For those looking to break into the market with a new Colorado cannabis license, Denver is welcoming entrepreneurs for the first time since 2016. Recently, city officials from the Department of Excise and Licenses announced the acceptance of licenses for new cannabis businesses. New applicants will still be required to follow all proximity restrictions, which require a distance of at least 1,000 feet from schools, childcare establishments, alcohol or drug treatment facilities, city-owned rec centers or city-owned outdoor pools. This initiative is one part of The Mile High City’s social equity program and will include a license to sell cannabis in Colorado only for delivery, hospitality, retail and cultivation applicants qualifying as Social Equity Applicants.
Social Equity Applicants
The idea behind set Social Equity Applicants is to address the negative effects the “war on drugs” campaign had on minority communities, as well as strive for racial balance in Denver’s cannabis industry. Social equity qualification is tied to the April 20, 2021 marijuana licensing overhaul which included a rule that, for the next six years, the only new licenses to be approved will be those from applicants who are majority-owned by qualifiers for the city’s Social Equity list. Criteria includes Colorado residency and non-ownership of a previous marijuana business which was subject to revocation, as well as one of the following:
- The applicant resided for at least 15 years between the years 1980 and 2010 in a census tract designated by the Colorado Office of Economic Development and International Trade as an Opportunity Zone or designated as a “Disproportionate Impacted Area”, or
- The applicant or applicant’s parent, legal guardian, sibling, spouse, child, or minor in their guardianship was arrested for a marijuana offense, convicted of a marijuana offense, or was subject to civil asset forfeiture related to a marijuana investigation, or
- The applicant’s household income in a year prior to application did not exceed 50 percent of the state median income as measured by the number of people who reside in the applicant’s household, or
- The Social Equity Applicant must own at least 51 percent of the business.
Denver is also allowing for “accelerators” or persons looking to partner with individuals who meet the above qualification with a minority stake in the applicant’s business.
Oversaturation and Neighborhood Exclusions
Consideration of oversaturation is part of this initiative as well, therefore, some neighborhoods are excluded from new cannabis industry license applications. This ban is not permanent, however, as this listing will be annually updated. Neighborhoods currently barred from approving new recreational and medical shops are Baker, Five Points and Valverde.
Neighborhoods currently barred from approving new cultivation/processing facilities are College View-South Platte, Lincoln Park and Montbello. Neighborhoods Elyria Swansea, Northeast Park Hill and Overland may not host new shops or new facilities due to oversaturation. “Limiting density of marijuana businesses is a successful tactic Denver has taken to help prevent youth marijuana use,” department spokesman Eric Escudero wrote in an email, citing multiple studies. “When it becomes commonplace for youth to see marijuana businesses, their perception of risk goes down and they are more likely to use marijuana.”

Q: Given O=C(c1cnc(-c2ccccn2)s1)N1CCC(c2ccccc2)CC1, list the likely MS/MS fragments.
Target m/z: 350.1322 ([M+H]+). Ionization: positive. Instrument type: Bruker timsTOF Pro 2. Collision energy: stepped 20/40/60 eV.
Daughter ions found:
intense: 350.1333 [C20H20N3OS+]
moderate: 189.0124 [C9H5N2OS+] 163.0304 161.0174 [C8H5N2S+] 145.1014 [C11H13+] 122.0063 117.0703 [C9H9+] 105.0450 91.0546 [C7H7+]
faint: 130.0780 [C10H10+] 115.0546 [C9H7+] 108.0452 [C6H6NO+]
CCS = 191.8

Exclusivity for Delivery
Further rules maintain only Social Equity Applicants may conduct marijuana deliveries until July 1, 2024, have exclusive access to most marijuana licenses until July 1, 2027, and benefit from waived application fees and reduced license fees. The fees are as listed:
- City license fee and annual renewal fee for Social Equity Licensees – $2,500.00 (waived upon initial application for a new license)
- City license fee and annual renewal fee for Social Equity Licensees providing Delivery services – $2,000.00
The Department will begin accepting applications for Hospitality licenses in November 2021.
To apply for a license to sell cannabis in Colorado, Denver is the only option as of the publication of this post. First, applicants must submit a Finding of Suitability Application to the State Marijuana Enforcement Division, which will send a copy to the city of Denver. Next, upon review, an invitation will be issued to submit a city application for a marijuana business license, or a rejection. Fee payment is due upon submission of city application, then a review occurs, a public hearing, inspections, then state approval leads to an issued license. Although the process can be extensive, the benefits far outweigh the effort: in the first quarter of 2021, the state’s cannabis sales eclipsed the half-billion dollar mark at $560 million, per Colorado’s Department of Revenue. The month of March alone saw $207 million. Since legalization in 2014, over $10.5 billion in cannabis sales have been made.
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